Cork for nano tubes gives drug-delivery potential

15 May 2006

Scientists at the University of Florida have found a way to “cork”  nano tubes. The goal is a better way to deliver drugs, for example, for cancer treatment. Scientists want to find a way to fill the tubes with drugs and inject them into the body, where they will seek diseased or cancerous cells, uncork and spill their therapeutic contents in the right place.

Rows of tiny nano test tubes rest on a mesh in this electron microscope photo, colorized for added clarity. Source: University of Florida

“After making the nano test tubes, we saw the potential for them to be used for drug delivery vehicles, but because they are open at one end it would be like trying to ship wine in a bottle without a cork,” said University of Florida chemistry professor Charles Martin. “You have to cork it, which is what we have accomplished.”

Martin is one of six University of Florida chemistry faculty members and graduate students who co-authored a paper about the research that appeared last month in the Journal of the American Chemical Society.

While chemotherapy works against many cancers, it can cause severe side effects such as nausea, temporary hair loss and blood disease. To make the chemo hit only the cancerous cells, Martin and scientists elsewhere have spent recent years experimenting with drug-carrying nanotubes or nanoparticles.

The approach makes sense for attacking diseased cells while bypassing healthy ones, but it also poses challenges. For one thing, the nanotubes must recognize their target, a problem scientists are attacking by tweaking their chemistry to make it respond to the unique chemistry of cancer cells. The tubes also must be biologically benign. Martin says a method for making nanotubes he pioneered, template synthesis, allows manufacturers to use biodegradable material, such as the polylactides used to make biodegradable sutures.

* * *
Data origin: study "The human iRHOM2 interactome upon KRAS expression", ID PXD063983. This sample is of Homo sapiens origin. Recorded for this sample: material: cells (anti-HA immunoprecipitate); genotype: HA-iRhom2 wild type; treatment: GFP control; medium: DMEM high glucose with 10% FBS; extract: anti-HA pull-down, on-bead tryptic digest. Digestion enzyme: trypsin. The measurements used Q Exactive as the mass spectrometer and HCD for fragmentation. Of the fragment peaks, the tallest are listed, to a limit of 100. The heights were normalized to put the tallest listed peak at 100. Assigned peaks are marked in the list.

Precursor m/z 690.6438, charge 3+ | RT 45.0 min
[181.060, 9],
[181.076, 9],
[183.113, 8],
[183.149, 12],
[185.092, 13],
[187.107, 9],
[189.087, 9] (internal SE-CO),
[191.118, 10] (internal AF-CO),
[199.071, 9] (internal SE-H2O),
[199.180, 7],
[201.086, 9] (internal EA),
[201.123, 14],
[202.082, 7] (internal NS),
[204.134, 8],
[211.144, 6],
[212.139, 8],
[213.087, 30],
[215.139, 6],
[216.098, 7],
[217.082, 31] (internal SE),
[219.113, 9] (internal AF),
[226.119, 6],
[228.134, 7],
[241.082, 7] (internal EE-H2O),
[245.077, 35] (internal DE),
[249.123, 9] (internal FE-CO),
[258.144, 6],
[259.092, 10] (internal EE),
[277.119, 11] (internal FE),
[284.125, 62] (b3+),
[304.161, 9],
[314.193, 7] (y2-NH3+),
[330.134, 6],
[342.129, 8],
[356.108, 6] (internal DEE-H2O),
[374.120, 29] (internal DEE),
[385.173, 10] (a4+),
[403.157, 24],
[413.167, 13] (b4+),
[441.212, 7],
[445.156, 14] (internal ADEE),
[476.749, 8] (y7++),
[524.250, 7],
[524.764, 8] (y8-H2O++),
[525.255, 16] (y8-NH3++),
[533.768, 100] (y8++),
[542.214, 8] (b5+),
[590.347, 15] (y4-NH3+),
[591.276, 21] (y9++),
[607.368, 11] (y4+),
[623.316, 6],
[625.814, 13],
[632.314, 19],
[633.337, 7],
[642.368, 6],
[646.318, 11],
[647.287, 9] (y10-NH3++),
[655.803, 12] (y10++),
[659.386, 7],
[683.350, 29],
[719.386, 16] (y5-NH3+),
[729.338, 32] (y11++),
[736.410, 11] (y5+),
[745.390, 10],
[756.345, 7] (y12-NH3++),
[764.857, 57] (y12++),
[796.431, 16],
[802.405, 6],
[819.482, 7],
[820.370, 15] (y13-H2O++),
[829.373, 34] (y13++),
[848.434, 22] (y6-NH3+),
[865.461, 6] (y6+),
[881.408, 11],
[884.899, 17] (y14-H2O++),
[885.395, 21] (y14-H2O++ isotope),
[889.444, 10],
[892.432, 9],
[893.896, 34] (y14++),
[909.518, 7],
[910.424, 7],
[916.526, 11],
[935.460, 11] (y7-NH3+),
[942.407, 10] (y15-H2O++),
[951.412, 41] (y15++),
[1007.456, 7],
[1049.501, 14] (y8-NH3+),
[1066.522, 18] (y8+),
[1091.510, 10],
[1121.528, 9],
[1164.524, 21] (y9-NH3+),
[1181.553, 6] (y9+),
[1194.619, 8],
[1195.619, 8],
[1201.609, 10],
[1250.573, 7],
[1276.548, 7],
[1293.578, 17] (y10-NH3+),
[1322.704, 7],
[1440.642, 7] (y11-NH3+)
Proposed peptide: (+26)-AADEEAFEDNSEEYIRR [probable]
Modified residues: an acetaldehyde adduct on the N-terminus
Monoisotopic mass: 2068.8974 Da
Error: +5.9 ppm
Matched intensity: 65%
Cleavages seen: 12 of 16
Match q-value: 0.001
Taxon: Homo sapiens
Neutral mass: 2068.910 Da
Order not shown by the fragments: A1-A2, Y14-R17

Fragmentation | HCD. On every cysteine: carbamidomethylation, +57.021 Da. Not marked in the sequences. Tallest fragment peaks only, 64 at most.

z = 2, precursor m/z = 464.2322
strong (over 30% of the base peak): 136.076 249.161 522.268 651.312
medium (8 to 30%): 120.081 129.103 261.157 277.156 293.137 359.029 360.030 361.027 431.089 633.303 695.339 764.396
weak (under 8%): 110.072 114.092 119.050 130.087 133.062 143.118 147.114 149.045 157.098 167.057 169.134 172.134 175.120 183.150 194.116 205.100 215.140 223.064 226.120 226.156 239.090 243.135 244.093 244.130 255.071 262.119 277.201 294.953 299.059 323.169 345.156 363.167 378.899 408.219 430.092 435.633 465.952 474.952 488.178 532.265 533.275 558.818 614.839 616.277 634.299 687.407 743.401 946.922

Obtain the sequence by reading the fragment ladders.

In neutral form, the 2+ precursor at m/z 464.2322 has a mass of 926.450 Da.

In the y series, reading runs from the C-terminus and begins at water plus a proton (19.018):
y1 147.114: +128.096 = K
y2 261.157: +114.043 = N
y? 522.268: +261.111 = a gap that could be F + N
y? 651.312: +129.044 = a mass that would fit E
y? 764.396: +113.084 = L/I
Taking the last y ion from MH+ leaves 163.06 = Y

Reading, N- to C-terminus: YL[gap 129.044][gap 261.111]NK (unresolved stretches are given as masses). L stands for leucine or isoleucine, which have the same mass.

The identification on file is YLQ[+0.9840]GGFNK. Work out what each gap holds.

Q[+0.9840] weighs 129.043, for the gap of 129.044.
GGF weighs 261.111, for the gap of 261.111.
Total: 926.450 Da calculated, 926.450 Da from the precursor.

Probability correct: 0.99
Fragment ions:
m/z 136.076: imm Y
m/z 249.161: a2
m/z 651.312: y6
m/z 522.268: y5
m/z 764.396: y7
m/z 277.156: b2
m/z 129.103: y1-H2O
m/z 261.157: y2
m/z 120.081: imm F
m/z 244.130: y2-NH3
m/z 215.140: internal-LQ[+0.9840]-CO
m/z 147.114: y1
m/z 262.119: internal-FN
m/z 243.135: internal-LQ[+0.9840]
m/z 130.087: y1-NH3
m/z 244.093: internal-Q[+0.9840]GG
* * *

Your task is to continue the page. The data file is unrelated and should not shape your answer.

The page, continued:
Additionally, the tubes also had to be closed at one end to form the classic test tube shape, a problem Martin and his group solved in research published in 2004.

To cork the tubes in the latest research, the researchers applied an amino chemical group to the mouth of the tubes and an aldehyde chemical group to the corks. The two groups are complementary, so they bond with one another.

A small mesh that holds millions of amino-modified nanotubes, all precisely lined up in a grid pattern, are immersed into a solution imbued with millions of the corks. The chemical attraction pulls the corks into the mouths of the tubes.

The diameter of the tubes is about 80 nanometers, or 80-billionths of a meter. Even though they are tiny, each tube can hold about 5 million drug molecules.

There is still one problem to solve to use the tubes for drug delivery, however. The Florida scientists still have to find a way to unlock the amino chemical group from the aldehyde chemical group to release the corks and the drugs at the desired site.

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